The post of Mokaddam was hereditary and Becharre was fortunate to have a succession of great personalities to this position who were able to maintain order, security and prosperity in the region. Among the most famous is Mokhaddam Rizallah the Great who was brought up and educated in the spirit of justice, love, brotherhood and patriotism by Father Hanna, the Director of the Convent of Mar Takla (St.Takla). He was called the Emir of the Cedars. His fame was so great that it reached the Pope himself who despatched an apostolic delegate to work with him in the fight to stop the spread of the doctrine of the Jacobinist movement in the Mount Lebanon Area. At his death, his successor Abdel Monem adopted, however, a favourable attitude towards the Jacobinist theories and allowed followers of this doctrine to settle in the region. Later on, Mokhaddam Elias took up again the fight against the Jacobinists and, with such vigour that his as renown reached as far as the plain of Bekaa. More recently, during Fakhreddin II, Becharre became famous for its silk industry and made so much progress in that field that it became known even as far away as Europe. And since then, Becharre has continued on the road of progress and prosperity, developing in all directions. It is worth noting in passing, that the Syriac language was still in use in the region as late 1797 and actually the inhabitants of the area around Becharre have retained a typical accent in their speech that has come down from the Syriac.

 At the present time, if we consider that the civilisation of Lebanon bears a distinctive mark and is an amalgam of many other civilisations, in particular those of the Phoenicians, the Romans, the Crusaders, then Becharre becomes the representative example of our country that is so unusual in so many respects. Today, Becharre is the administrative centre of a whole district, and this fact gives it considerable importance. Then, alongside the remains of the ancient civilisations which we find there and of which we spoke already, we find a new Becharre, that is the centre of a cultural life of its own since one of the greatest writers of the century, Gibran Kahlil Gibran is a native of the city and is buried there. There is a museum in the village devoted entirely to him. Also a great number of clubs and cultural associations are very active there in promoting an intense intellectual life in the area.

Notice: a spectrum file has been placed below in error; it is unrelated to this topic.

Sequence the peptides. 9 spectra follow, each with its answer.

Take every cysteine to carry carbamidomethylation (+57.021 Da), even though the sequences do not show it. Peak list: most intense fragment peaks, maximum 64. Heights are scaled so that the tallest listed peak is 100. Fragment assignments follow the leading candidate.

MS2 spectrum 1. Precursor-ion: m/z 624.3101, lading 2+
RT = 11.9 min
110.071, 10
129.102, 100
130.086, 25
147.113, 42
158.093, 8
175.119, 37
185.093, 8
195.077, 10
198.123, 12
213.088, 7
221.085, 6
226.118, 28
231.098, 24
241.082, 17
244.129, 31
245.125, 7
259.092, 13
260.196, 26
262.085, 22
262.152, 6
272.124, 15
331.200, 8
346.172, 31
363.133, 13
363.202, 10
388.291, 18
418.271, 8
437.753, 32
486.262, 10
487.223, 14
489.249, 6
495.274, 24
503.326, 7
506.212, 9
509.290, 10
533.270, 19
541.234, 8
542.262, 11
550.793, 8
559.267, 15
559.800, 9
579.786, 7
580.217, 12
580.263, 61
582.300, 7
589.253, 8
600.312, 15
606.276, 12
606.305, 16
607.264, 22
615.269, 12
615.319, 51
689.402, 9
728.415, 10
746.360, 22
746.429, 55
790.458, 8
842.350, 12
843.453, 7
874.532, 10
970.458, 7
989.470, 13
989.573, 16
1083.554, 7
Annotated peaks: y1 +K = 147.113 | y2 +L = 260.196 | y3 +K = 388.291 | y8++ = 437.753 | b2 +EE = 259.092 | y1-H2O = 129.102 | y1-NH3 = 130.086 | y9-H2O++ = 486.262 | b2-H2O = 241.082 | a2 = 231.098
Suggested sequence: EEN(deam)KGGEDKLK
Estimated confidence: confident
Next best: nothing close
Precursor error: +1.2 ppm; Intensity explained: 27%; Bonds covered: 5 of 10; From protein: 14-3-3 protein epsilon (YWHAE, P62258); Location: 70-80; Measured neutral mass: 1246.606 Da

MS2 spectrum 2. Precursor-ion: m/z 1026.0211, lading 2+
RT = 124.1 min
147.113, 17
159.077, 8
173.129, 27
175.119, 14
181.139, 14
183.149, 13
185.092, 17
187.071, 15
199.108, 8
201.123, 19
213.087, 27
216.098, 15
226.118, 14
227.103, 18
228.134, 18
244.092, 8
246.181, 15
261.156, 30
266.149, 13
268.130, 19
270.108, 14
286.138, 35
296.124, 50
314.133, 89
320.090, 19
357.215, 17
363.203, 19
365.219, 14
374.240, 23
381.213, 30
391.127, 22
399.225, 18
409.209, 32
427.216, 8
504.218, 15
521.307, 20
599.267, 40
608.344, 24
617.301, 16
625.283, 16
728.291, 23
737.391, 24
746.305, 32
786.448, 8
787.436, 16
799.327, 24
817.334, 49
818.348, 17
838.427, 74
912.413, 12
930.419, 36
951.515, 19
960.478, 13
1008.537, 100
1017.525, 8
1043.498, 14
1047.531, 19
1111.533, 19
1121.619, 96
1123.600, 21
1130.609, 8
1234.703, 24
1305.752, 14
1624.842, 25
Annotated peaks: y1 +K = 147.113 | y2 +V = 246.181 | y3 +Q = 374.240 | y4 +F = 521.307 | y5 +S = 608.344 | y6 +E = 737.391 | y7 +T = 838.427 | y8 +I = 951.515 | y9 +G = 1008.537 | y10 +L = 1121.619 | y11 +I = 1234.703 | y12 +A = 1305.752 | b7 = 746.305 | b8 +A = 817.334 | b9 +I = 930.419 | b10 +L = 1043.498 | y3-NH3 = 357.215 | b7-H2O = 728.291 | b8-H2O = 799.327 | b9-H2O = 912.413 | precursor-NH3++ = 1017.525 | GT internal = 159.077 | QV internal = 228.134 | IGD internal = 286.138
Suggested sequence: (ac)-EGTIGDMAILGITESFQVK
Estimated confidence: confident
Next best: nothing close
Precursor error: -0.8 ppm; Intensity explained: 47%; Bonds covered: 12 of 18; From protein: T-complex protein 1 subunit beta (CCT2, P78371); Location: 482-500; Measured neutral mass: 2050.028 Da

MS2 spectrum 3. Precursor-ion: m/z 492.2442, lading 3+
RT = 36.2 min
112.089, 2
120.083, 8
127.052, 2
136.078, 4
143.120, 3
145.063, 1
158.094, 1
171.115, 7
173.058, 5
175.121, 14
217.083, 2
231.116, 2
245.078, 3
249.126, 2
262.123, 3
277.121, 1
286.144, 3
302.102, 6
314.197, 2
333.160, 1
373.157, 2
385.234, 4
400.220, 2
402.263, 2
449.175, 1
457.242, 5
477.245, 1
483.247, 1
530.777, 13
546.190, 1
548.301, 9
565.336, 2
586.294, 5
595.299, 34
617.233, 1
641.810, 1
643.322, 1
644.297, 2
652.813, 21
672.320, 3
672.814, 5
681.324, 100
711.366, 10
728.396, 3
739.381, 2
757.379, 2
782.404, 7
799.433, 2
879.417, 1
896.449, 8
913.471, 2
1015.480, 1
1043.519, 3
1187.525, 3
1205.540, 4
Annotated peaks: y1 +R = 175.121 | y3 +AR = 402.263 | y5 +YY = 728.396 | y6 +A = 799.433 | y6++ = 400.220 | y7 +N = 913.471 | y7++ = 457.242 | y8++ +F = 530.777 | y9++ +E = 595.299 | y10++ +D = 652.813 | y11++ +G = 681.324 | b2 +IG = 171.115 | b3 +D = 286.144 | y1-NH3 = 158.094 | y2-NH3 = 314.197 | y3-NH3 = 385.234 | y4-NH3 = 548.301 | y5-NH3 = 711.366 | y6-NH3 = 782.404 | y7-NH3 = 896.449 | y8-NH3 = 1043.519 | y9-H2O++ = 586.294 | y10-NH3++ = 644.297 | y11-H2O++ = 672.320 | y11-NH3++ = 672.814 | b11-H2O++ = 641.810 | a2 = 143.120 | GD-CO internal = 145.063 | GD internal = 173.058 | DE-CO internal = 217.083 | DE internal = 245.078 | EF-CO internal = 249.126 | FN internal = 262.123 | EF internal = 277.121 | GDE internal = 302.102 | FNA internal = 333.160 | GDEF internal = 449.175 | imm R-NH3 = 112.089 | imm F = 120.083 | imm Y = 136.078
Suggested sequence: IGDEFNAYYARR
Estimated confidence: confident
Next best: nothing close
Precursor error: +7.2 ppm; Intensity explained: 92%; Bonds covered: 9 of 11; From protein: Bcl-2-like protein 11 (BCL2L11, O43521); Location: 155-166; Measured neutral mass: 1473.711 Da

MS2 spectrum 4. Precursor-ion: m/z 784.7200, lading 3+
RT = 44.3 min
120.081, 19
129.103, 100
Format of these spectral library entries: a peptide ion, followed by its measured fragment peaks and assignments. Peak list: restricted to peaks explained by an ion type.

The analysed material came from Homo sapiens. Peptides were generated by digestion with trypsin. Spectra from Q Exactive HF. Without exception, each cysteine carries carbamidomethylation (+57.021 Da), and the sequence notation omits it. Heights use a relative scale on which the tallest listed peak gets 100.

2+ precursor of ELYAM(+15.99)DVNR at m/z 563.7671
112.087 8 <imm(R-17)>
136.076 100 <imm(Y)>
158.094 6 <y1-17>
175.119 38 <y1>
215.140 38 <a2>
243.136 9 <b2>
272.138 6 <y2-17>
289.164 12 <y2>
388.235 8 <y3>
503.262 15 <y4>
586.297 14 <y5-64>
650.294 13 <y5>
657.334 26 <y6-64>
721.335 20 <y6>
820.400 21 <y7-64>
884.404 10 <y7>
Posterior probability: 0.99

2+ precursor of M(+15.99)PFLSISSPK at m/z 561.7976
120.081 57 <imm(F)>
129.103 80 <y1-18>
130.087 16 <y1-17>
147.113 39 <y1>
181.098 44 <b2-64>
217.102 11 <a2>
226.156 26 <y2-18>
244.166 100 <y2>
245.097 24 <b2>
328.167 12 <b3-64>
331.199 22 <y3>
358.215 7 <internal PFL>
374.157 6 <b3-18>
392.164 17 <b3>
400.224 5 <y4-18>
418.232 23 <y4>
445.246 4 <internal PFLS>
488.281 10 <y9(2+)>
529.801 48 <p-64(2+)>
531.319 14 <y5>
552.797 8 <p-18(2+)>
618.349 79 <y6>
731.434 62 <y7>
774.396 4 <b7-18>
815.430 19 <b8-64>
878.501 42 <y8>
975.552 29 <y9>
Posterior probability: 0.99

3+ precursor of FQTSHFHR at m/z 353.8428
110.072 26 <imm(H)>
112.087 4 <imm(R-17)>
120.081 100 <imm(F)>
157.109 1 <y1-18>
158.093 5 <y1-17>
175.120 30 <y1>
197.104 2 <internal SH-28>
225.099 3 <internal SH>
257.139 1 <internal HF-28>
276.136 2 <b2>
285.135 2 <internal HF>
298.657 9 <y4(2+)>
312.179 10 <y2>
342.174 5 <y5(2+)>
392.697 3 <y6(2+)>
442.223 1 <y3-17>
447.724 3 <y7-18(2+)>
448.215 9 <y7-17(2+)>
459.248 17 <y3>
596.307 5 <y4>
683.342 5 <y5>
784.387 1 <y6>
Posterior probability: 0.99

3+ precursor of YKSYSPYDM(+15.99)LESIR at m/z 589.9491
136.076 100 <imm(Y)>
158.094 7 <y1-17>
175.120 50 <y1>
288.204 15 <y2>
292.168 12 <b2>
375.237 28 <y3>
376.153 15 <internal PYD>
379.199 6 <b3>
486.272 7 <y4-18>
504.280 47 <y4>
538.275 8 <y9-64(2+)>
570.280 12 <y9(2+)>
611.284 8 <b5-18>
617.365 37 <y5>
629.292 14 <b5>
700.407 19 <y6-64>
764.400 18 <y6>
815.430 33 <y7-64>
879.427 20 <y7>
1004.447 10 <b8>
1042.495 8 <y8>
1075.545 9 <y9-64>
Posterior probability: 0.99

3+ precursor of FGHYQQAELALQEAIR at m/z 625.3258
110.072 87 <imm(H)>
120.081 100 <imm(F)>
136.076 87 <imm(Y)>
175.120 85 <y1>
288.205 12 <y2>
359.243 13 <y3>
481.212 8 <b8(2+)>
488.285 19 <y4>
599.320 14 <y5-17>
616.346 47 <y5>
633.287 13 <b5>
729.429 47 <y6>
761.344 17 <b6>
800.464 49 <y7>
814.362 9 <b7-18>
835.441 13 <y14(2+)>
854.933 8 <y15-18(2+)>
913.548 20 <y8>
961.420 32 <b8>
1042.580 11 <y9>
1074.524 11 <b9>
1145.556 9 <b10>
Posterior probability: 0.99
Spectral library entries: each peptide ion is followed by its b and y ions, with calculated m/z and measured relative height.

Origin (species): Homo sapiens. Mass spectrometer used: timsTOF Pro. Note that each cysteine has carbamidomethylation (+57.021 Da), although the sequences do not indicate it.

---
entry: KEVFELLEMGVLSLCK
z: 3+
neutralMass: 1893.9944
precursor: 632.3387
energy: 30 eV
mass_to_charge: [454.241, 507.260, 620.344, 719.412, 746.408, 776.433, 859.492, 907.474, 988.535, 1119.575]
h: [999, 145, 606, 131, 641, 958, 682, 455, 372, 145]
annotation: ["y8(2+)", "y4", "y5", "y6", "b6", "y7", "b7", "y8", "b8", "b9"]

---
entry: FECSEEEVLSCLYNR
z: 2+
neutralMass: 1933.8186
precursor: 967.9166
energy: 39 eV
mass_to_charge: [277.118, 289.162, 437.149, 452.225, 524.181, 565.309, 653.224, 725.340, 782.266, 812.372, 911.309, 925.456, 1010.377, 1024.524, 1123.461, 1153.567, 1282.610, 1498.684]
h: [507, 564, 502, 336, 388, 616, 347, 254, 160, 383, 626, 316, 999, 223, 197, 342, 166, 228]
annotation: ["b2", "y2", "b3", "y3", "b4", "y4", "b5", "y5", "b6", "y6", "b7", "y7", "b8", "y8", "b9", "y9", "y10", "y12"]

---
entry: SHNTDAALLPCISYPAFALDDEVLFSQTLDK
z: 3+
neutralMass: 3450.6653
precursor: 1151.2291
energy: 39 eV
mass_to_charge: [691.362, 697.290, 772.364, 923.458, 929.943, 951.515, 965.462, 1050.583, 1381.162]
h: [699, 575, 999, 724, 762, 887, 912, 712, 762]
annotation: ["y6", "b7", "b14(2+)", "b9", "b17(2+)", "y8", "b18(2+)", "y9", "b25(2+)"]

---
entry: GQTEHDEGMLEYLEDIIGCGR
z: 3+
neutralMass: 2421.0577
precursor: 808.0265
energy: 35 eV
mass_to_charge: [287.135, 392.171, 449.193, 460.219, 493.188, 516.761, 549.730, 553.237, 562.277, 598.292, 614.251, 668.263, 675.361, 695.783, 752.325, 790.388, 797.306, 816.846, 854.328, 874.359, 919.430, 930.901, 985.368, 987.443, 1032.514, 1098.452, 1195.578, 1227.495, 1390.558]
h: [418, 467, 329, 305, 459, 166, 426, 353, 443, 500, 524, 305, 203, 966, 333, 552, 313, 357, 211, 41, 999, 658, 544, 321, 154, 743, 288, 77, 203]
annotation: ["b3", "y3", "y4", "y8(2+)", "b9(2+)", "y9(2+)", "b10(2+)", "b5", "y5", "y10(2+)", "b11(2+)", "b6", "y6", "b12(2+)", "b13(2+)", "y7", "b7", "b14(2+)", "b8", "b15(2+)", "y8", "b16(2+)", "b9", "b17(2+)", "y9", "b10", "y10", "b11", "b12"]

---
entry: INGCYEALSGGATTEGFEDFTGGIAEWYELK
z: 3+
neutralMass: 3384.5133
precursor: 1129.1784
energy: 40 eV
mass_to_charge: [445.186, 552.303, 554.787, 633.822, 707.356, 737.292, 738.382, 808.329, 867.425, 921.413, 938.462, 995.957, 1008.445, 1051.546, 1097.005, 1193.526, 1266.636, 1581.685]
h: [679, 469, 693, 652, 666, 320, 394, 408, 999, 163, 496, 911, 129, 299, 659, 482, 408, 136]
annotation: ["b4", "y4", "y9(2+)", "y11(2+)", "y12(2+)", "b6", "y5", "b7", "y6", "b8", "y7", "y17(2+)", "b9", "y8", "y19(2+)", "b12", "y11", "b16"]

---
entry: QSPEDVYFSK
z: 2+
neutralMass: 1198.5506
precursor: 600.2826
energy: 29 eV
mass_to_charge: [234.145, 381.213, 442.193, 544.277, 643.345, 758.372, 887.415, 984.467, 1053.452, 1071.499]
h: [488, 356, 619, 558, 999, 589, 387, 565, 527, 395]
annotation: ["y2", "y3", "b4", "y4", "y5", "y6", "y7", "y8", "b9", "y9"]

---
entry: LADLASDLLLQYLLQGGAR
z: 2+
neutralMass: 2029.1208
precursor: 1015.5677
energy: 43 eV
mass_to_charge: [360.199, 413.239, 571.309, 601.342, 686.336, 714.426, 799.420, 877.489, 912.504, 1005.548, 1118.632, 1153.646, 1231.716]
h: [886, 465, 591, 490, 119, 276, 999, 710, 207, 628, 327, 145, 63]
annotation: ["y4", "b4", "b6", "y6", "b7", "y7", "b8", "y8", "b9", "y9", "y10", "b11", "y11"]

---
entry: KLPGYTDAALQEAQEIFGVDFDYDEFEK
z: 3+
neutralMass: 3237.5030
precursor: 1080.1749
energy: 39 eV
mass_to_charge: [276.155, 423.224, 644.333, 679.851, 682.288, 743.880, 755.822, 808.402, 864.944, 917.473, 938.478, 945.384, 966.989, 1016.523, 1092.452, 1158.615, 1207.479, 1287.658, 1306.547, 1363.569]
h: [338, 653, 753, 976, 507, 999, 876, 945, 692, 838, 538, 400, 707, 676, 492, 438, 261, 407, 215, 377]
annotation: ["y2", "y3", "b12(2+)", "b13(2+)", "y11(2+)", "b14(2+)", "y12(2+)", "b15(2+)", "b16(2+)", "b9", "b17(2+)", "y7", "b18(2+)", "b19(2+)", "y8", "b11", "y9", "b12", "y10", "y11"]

One can never write enough about Becharre and no article can exhaust all the varied interest of this village. One should pay it a visit by all means.


By Sheikh Said Taouk.

All evidence indicates that Becharre has been inhabited for a long time. Its people have chosen Christianity as their religion in the place of paganism. One can state that a familial society based on an ordered social structure did not exist in Becharre until three centuries after the settlement of immigrating families there. This immigration continued until the seventeenth century resulting in the occupation of the village by ten main families. These families were divided into two parts.  

The first part consisted of families that emigrated to Becharre in large masses, and were then followed by a number of families because of marriage and alliance between different families.

 The second part consisted of families established by the citizens of Becharre. Those families carried the surname of the grandfather whose sons, grandsons and relatives have multiplied noticeably. Other small families have then joined in, causing an exponential increase in their number.

 We will be depending on the chronological order so as to describe the immigration and origin of every family to Becharre:

 Kairuz Family: Its members originated from Ain Halya, a city in Syria. They immigrated to Becharre in vast numbers during the year 1438.

Geagea Family: This family was established by the nephew of the Patriarch Youhanna Aljaji who came with his uncle from Jaj in the year 1455.

Rahme Family: The first grandfather originated from Akkar, and the family was founded in Becharre during the year 1623. The family acquired the surname of the mother, “Rahme”, who had three sons whose names were: Aoun, Akiki and Rahme. The latter was known as Father Francis after he joined the church. He later married but remained known as “the son of Rahme”.